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# A weird trig equation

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1. (Original post by ztibor)
THe square of the area
I think you've made an error here and it should be

Which, once you substitute for "a", is identical to what you get from Heron's formula, so doesn't lead anywhere.
2. By equating two expressions for b from the diagram I arrived at the equation

where .

Then by substituting using you can arrive at a quartic equation in t...it's fairly ugly but like all the other equations, Wolframalpha can solve it and gives leading to .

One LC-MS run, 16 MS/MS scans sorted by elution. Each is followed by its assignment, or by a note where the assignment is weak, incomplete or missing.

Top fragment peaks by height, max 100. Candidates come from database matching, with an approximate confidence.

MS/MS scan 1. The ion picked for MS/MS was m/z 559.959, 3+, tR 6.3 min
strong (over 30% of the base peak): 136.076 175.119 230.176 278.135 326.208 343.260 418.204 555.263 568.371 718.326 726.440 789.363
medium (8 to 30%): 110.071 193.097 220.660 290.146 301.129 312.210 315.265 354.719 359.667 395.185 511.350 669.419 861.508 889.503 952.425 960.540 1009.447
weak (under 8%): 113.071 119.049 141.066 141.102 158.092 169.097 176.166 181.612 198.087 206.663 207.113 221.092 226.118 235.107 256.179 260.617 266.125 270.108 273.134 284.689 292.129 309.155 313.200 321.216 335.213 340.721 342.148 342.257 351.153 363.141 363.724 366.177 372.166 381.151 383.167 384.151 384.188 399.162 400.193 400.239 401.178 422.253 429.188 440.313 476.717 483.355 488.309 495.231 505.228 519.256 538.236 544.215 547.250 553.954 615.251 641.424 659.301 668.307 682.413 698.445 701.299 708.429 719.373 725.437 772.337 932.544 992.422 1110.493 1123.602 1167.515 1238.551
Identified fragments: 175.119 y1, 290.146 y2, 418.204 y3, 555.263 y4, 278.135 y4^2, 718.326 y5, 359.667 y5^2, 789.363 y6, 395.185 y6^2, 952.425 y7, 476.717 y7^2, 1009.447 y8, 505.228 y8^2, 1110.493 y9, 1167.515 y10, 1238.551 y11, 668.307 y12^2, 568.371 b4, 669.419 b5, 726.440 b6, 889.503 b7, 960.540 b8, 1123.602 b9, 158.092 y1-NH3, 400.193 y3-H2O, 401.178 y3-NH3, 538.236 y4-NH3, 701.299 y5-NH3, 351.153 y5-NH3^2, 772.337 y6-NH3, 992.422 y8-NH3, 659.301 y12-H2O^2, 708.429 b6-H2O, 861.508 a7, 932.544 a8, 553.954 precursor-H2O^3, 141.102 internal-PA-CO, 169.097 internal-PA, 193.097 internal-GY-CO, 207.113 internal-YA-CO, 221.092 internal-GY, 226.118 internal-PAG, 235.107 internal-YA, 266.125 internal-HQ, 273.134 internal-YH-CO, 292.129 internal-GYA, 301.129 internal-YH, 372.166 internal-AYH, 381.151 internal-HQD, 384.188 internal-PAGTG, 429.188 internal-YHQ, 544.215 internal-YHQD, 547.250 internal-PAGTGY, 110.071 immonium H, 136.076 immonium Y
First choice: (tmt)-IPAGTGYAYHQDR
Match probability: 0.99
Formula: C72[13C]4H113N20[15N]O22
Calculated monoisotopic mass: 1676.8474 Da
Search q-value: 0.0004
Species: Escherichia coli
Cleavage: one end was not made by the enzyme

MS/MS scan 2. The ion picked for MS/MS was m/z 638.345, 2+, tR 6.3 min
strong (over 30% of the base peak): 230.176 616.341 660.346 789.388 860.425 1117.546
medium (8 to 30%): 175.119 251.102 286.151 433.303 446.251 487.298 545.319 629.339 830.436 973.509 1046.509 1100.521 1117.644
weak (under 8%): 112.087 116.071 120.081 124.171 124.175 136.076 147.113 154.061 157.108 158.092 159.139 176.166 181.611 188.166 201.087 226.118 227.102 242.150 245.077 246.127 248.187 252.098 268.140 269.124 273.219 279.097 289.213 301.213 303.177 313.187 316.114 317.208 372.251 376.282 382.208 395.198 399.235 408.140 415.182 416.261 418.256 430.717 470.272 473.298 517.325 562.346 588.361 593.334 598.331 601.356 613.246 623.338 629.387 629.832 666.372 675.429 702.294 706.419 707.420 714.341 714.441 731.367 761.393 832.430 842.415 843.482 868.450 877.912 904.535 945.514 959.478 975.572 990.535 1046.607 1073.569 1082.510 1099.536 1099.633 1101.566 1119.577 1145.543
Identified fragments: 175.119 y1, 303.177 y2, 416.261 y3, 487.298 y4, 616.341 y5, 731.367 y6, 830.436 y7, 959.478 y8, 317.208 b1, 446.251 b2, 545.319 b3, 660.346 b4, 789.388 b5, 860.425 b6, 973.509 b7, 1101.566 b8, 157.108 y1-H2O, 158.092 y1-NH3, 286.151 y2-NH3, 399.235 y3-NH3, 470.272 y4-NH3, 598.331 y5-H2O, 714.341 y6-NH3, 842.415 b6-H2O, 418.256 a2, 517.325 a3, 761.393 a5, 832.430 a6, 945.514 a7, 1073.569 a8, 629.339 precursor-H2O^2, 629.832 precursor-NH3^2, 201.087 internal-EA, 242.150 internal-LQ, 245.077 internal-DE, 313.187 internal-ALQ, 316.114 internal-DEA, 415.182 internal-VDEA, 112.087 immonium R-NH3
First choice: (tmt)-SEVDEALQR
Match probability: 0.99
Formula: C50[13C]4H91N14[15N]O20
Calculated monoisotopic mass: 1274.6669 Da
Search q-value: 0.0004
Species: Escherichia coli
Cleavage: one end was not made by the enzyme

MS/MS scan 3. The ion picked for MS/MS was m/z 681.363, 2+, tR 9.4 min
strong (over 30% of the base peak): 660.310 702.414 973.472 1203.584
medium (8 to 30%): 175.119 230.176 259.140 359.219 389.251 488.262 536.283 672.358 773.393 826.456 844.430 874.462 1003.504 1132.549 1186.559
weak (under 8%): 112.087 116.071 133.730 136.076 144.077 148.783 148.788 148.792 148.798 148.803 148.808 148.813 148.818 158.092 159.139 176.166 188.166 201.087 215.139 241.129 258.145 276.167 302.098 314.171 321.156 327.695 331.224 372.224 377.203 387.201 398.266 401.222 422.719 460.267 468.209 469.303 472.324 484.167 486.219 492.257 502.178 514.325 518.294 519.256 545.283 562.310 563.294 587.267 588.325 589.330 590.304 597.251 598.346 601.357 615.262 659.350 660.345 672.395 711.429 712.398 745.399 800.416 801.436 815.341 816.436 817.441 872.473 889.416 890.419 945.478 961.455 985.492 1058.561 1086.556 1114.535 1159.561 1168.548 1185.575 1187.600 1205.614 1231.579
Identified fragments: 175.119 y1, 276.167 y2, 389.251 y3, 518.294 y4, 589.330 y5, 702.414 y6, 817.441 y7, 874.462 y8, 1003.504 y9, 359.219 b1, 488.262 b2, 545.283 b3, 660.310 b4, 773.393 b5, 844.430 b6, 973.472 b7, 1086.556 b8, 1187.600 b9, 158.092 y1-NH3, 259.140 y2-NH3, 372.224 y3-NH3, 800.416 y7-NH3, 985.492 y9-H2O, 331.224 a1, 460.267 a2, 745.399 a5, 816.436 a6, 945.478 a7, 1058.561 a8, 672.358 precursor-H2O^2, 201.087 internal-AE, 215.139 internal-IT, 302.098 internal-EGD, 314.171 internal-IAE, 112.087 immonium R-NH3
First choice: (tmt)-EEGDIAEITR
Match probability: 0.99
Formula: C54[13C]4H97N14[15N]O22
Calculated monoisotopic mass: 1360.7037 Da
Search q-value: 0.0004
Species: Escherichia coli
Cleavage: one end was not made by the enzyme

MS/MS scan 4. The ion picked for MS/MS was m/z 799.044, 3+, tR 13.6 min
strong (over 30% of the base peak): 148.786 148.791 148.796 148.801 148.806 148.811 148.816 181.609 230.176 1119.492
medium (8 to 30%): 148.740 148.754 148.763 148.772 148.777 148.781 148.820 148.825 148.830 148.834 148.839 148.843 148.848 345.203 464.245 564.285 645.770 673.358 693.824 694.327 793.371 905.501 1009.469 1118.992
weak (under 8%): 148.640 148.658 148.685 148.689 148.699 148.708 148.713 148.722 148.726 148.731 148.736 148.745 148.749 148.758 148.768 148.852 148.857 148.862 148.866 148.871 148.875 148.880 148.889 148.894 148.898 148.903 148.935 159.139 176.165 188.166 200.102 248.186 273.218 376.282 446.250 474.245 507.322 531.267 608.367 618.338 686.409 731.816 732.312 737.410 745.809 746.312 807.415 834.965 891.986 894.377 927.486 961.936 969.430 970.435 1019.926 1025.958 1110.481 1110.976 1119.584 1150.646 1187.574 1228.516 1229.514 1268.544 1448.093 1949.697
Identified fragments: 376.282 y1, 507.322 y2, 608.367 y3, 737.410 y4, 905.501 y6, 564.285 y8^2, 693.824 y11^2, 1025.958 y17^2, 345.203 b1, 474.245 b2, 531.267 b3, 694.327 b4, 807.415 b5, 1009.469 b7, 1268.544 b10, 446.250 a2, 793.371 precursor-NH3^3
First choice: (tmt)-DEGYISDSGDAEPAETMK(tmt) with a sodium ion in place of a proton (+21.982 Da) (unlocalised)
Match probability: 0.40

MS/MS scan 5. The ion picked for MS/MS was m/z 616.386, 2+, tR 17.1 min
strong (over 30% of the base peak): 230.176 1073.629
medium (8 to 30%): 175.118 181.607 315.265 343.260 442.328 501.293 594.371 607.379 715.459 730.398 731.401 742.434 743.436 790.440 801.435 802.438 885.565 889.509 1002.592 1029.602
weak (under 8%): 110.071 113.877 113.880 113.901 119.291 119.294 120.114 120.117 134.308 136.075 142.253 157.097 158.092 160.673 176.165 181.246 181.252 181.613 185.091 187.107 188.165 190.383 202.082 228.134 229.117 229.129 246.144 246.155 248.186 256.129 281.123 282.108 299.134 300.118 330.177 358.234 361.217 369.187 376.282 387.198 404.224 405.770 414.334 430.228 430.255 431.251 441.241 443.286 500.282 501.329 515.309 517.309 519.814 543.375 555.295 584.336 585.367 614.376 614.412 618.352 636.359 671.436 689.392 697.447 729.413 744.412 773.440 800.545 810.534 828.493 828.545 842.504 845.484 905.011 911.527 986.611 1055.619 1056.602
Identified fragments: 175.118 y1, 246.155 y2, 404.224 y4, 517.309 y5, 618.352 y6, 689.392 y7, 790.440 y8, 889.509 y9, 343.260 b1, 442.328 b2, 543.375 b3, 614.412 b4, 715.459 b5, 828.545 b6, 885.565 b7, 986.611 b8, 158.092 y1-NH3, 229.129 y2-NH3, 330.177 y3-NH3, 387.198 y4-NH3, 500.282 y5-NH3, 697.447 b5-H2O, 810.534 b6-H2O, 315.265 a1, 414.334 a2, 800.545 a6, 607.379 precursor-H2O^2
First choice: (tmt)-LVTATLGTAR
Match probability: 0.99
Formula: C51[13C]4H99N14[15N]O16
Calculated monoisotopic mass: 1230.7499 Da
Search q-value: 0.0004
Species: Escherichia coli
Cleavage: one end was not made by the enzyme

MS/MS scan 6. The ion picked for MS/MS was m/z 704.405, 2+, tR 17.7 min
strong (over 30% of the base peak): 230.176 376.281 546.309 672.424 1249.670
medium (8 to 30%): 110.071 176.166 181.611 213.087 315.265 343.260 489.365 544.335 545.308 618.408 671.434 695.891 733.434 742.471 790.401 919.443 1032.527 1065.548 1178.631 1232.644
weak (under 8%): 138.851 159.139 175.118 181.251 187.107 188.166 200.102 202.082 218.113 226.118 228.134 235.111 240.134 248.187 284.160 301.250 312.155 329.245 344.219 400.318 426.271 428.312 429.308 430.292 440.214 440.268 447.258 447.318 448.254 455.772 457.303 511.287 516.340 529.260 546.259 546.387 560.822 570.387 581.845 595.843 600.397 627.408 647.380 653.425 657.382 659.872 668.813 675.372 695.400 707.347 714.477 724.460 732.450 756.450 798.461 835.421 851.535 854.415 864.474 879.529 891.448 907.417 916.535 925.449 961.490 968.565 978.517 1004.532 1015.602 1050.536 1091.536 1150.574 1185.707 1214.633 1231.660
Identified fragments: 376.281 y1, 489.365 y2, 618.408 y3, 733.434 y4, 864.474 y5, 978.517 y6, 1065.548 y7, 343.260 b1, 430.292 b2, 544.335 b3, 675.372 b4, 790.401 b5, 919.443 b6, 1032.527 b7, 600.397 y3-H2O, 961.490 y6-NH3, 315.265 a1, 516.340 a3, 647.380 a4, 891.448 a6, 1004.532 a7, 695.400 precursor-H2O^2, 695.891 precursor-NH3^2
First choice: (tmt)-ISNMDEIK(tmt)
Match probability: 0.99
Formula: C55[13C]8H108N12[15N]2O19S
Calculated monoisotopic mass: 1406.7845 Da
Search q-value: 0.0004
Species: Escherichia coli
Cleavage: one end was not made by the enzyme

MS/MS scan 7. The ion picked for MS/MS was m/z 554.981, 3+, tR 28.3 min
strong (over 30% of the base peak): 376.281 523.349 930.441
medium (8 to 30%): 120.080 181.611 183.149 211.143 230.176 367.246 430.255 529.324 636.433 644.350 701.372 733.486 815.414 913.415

In case any one is interested..

http://www.wolframalpha.com/input/?i...1-t%5E2%29%5E2
3. Of course, knowing the answer, we could factorise the quartic to arrive at our solution but that's not very satisfying.
4. I did it with vectors. It was probably even more longwinded than BabyMaths effort so I'm not going to bother to post any working.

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